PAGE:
book by Anonymous
written in French by a Russian ex-patriot living in London, 1967
Review by Jean-Michel David
(originally written in 2002 in light of the new release of the book)
As the Robert Powell 1985 translation of this book has just been published for the third time, I thought it timely to write this brief review which cannot, in my opinion, do the book justice. As Powell writes in his own review, the book ‘is truly a magnum opus‘.
I have the 1993 edition published by Element Books, which has no introduction, nor afterword nor index – unlike, from what I have been told, the newly released (Penguin-Putnam) Tarcher 2002 publication. Still, the manuscript I have has 658 pages of solid, clear and wide-ranging text.
The book is divided into twenty-two letters from the Unknown Author (UA) to his readers (‘UA’ is an appellation becoming increasingly common when referring to its author, and reminiscent of the Martinist ‘Unknown Philosopher’). Such ‘letter’ style is not unusual, and is found in some classic Russian and mediaeval Christian texts – for example The Cloud of Unknowing (Penguin Classics).
The UA clearly comes from a Christian perspective, but not one which would be expected from the exoteric church – though I have been informed that the current Pope has a copy of the German translation of the work!
Each letter truly is an exegesis of one of the trumps, with the final letter making implications for the minor. Though the author clearly refers to the Marseille deck in the text, he also states (p 260)
The twenty-two Cards of the Major Arcana of the Tarot being an organism, a complete whole, it is not a question of diverse and disparate origins of particular Cards, but rather of the degrees of their evolution or transformation. For the Tarot, also, is not a wheel, a closed circle, but rather a spiral, i.e. it evolves through tradition and … reincarnation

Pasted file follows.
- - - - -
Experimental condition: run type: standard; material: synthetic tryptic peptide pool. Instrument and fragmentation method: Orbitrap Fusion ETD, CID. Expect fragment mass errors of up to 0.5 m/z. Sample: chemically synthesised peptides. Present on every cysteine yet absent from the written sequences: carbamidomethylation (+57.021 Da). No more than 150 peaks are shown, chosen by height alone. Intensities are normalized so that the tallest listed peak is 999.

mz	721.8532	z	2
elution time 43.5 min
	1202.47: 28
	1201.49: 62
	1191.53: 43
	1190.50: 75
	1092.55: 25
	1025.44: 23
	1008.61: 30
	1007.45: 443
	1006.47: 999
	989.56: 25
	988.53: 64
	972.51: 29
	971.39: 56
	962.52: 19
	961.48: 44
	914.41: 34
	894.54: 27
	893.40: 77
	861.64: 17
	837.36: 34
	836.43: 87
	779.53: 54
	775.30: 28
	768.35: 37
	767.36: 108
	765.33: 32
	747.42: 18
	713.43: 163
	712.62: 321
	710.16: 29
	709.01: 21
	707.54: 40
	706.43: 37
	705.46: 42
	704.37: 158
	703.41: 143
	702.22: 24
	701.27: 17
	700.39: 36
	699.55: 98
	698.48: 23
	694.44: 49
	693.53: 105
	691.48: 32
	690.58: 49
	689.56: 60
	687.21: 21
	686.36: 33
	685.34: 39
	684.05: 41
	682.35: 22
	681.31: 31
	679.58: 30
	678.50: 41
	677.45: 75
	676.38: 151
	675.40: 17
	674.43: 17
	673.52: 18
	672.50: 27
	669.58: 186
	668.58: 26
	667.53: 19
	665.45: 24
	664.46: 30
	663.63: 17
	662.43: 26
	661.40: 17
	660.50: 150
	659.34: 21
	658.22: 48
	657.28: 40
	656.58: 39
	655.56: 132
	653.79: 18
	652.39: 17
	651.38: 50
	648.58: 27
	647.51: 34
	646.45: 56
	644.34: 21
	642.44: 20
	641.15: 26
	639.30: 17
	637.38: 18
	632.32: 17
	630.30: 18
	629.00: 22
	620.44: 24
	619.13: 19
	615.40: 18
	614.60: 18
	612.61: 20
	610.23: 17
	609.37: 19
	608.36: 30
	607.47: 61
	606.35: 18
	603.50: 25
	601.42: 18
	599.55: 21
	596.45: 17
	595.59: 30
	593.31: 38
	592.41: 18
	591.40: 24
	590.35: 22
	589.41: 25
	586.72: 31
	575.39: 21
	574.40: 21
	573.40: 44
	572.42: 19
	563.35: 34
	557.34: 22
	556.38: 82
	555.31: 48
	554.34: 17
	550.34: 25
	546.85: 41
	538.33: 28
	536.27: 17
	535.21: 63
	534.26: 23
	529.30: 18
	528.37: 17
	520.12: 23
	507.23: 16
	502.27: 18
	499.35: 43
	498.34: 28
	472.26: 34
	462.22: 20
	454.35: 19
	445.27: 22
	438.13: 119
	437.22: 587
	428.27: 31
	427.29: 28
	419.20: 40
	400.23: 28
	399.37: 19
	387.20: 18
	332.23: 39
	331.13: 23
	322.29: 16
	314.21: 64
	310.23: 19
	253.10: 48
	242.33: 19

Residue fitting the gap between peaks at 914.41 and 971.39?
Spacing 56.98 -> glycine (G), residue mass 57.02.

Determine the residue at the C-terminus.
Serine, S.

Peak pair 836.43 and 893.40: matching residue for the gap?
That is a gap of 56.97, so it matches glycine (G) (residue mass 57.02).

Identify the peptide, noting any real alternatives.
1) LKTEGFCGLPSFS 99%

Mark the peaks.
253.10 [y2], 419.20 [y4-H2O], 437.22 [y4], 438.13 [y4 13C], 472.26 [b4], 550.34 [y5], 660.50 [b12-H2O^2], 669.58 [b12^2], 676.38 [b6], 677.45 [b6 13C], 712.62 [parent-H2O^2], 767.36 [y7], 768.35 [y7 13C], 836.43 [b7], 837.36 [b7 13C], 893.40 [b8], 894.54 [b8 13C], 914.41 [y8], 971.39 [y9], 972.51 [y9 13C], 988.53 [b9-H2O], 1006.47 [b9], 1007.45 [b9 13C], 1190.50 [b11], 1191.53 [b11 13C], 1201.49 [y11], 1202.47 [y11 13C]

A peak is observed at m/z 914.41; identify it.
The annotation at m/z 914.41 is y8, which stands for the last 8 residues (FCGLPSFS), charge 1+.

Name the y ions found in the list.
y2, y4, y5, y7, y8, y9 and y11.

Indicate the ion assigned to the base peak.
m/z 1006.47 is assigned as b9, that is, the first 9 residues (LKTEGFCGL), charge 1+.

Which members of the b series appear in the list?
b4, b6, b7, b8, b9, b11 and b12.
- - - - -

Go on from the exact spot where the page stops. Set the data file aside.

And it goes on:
Reading the book is certainly a journey – not because it takes the reader along well traveled paths (which it does, being firmly grounded in tradition) – but because the reader is lead far and wide to a very diverse and broad range of other authors – some well known, such as Drs Steiner or Jung, others not as well, such as Dr Carton or Prof. Mebes.
The classics are also extremely well interweaved, and relevant quotes from such important esoteric, spiritual and hermetic texts as the Kore Kosmu, the Bible, the Zohar, the Vishvasara Tantra, the Hermetica (amongst others), as well as quotes from Wirth, Origen, Papus, St Teresa, St John of the Cross, as well as those previously mentioned (Steiner et al.) are carefully selected and artfully placed.
Of Tarot’s history, the UA states (ibid.)
The authors who saw in the Tarot the ‘Sacred Book of Thoth’ (Thoth = Hermes Trismegistus) were both right and wrong at the same time. They were right in so far as they traced back the history of the essence of the Tarot to antiquity, notably to ancient Egypt. And they were wrong in so far as they believed that the Tarot had been inherited from ancient Egypt, i.e. that it had been transmitted from generation to generation subject to minor iconographic changes.
Further details of the book are also available at www.medtarot.freeserve.co.uk
This book, when not long out of print, fetched up to $200 on the second-hand market — such is its desirability. For all serious Tarot enthusiasts, and for all aspirants walking the Occidental Spiritual paths, I would recommend it without reservation.
This work ranks amongst the classics of mysticism, gnosis and magic – the three pathways into Hermeticism. In my opinion, it is the most masterful book which utilises the trumps of the Tarot as tools to enter spiritual dimensions.